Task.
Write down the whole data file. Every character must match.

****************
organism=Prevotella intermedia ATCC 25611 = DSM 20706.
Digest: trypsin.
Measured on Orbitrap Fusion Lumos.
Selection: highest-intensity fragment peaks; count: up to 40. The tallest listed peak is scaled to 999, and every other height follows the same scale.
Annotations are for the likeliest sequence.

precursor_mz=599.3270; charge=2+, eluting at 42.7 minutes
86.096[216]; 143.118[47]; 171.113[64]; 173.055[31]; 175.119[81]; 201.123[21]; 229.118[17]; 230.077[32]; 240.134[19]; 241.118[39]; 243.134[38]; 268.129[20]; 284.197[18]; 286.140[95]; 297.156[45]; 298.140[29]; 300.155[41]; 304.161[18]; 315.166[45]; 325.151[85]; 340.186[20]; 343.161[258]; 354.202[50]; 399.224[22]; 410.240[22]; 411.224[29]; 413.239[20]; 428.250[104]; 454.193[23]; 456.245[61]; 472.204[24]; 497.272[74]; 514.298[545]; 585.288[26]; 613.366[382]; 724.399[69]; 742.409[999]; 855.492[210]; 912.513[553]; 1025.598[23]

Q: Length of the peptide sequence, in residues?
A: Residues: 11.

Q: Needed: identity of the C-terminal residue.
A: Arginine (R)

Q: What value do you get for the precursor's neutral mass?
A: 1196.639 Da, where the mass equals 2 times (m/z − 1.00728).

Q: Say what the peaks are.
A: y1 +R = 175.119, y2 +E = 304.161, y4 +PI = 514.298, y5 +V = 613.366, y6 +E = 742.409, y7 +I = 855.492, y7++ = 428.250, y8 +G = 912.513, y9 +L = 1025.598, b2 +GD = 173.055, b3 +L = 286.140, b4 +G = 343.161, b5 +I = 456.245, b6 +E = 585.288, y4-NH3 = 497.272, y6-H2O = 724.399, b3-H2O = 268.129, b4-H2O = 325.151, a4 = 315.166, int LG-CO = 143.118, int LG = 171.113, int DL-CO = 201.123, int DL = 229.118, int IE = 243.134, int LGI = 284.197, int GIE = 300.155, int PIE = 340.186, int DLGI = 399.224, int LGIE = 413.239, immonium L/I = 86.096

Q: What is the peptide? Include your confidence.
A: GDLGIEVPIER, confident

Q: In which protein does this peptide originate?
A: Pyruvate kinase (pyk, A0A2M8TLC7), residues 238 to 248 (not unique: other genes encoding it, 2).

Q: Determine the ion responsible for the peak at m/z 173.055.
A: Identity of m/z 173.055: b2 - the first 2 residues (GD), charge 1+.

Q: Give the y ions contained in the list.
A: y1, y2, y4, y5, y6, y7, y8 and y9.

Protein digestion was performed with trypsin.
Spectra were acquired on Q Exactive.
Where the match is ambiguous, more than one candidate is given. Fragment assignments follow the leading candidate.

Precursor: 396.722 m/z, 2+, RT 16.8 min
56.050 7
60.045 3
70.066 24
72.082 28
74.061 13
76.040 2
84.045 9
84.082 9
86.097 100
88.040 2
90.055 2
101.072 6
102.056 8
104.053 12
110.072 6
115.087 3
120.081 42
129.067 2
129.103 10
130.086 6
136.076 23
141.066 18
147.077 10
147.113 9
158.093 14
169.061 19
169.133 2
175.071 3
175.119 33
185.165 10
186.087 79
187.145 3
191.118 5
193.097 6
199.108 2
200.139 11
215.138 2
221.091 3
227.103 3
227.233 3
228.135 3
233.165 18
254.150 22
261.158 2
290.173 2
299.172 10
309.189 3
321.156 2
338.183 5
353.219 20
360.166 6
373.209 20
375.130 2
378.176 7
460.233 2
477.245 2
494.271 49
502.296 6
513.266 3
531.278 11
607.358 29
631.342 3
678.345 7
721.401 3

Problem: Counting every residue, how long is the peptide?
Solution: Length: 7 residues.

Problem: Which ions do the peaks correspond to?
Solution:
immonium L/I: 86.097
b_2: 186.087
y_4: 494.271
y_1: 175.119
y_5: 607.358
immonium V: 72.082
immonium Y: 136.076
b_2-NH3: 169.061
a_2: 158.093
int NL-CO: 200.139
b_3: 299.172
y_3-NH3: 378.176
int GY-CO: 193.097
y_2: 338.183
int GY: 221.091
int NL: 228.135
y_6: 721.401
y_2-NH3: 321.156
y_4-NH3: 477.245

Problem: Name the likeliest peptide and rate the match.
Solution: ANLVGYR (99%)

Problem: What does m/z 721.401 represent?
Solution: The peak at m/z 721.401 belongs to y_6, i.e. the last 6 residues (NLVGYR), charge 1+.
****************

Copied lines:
organism=Prevotella intermedia ATCC 25611 = DSM 20706.
Digest: trypsin.
Measured on Orbitrap Fusion Lumos.
Selection: highest-intensity fragment peaks; count: up to 40. The tallest listed peak is scaled to 999, and every other height follows the same scale.
Annotations are for the likeliest sequence.

precursor_mz=599.3270; charge=2+, eluting at 42.7 minutes
86.096[216]; 143.118[47]; 171.113[64]; 173.055[31]; 175.119[81]; 201.123[21]; 229.118[17]; 230.077[32]; 240.134[19]; 241.118[39]; 243.134[38]; 268.129[20]; 284.197[18]; 286.140[95]; 297.156[45]; 298.140[29]; 300.155[41]; 304.161[18]; 315.166[45]; 325.151[85]; 340.186[20]; 343.161[258]; 354.202[50]; 399.224[22]; 410.240[22]; 411.224[29]; 413.239[20]; 428.250[104]; 454.193[23]; 456.245[61]; 472.204[24]; 497.272[74]; 514.298[545]; 585.288[26]; 613.366[382]; 724.399[69]; 742.409[999]; 855.492[210]; 912.513[553]; 1025.598[23]

Q: Length of the peptide sequence, in residues?
A: Residues: 11.

Q: Needed: identity of the C-terminal residue.
A: Arginine (R)

Q: What value do you get for the precursor's neutral mass?
A: 1196.639 Da, where the mass equals 2 times (m/z − 1.00728).

Q: Say what the peaks are.
A: y1 +R = 175.119, y2 +E = 304.161, y4 +PI = 514.298, y5 +V = 613.366, y6 +E = 742.409, y7 +I = 855.492, y7++ = 428.250, y8 +G = 912.513, y9 +L = 1025.598, b2 +GD = 173.055, b3 +L = 286.140, b4 +G = 343.161, b5 +I = 456.245, b6 +E = 585.288, y4-NH3 = 497.272, y6-H2O = 724.399, b3-H2O = 268.129, b4-H2O = 325.151, a4 = 315.166, int LG-CO = 143.118, int LG = 171.113, int DL-CO = 201.123, int DL = 229.118, int IE = 243.134, int LGI = 284.197, int GIE = 300.155, int PIE = 340.186, int DLGI = 399.224, int LGIE = 413.239, immonium L/I = 86.096

Q: What is the peptide? Include your confidence.
A: GDLGIEVPIER, confident

Q: In which protein does this peptide originate?
A: Pyruvate kinase (pyk, A0A2M8TLC7), residues 238 to 248 (not unique: other genes encoding it, 2).

Q: Determine the ion responsible for the peak at m/z 173.055.
A: Identity of m/z 173.055: b2 - the first 2 residues (GD), charge 1+.

Q: Give the y ions contained in the list.
A: y1, y2, y4, y5, y6, y7, y8 and y9.

Protein digestion was performed with trypsin.
Spectra were acquired on Q Exactive.
Where the match is ambiguous, more than one candidate is given. Fragment assignments follow the leading candidate.

Precursor: 396.722 m/z, 2+, RT 16.8 min
56.050 7
60.045 3
70.066 24
72.082 28
74.061 13
76.040 2
84.045 9
84.082 9
86.097 100
88.040 2
90.055 2
101.072 6
102.056 8
104.053 12
110.072 6
115.087 3
120.081 42
129.067 2
129.103 10
130.086 6
136.076 23
141.066 18
147.077 10
147.113 9
158.093 14
169.061 19
169.133 2
175.071 3
175.119 33
185.165 10
186.087 79
187.145 3
191.118 5
193.097 6
199.108 2
200.139 11
215.138 2
221.091 3
227.103 3
227.233 3
228.135 3
233.165 18
254.150 22
261.158 2
290.173 2
299.172 10
309.189 3
321.156 2
338.183 5
353.219 20
360.166 6
373.209 20
375.130 2
378.176 7
460.233 2
477.245 2
494.271 49
502.296 6
513.266 3
531.278 11
607.358 29
631.342 3
678.345 7
721.401 3

Problem: Counting every residue, how long is the peptide?
Solution: Length: 7 residues.

Problem: Which ions do the peaks correspond to?
Solution:
immonium L/I: 86.097
b_2: 186.087
y_4: 494.271
y_1: 175.119
y_5: 607.358
immonium V: 72.082
immonium Y: 136.076
b_2-NH3: 169.061
a_2: 158.093
int NL-CO: 200.139
b_3: 299.172
y_3-NH3: 378.176
int GY-CO: 193.097
y_2: 338.183
int GY: 221.091
int NL: 228.135
y_6: 721.401
y_2-NH3: 321.156
y_4-NH3: 477.245

Problem: Name the likeliest peptide and rate the match.
Solution: ANLVGYR (99%)

Problem: What does m/z 721.401 represent?
Solution: The peak at m/z 721.401 belongs to y_6, i.e. the last 6 residues (NLVGYR), charge 1+.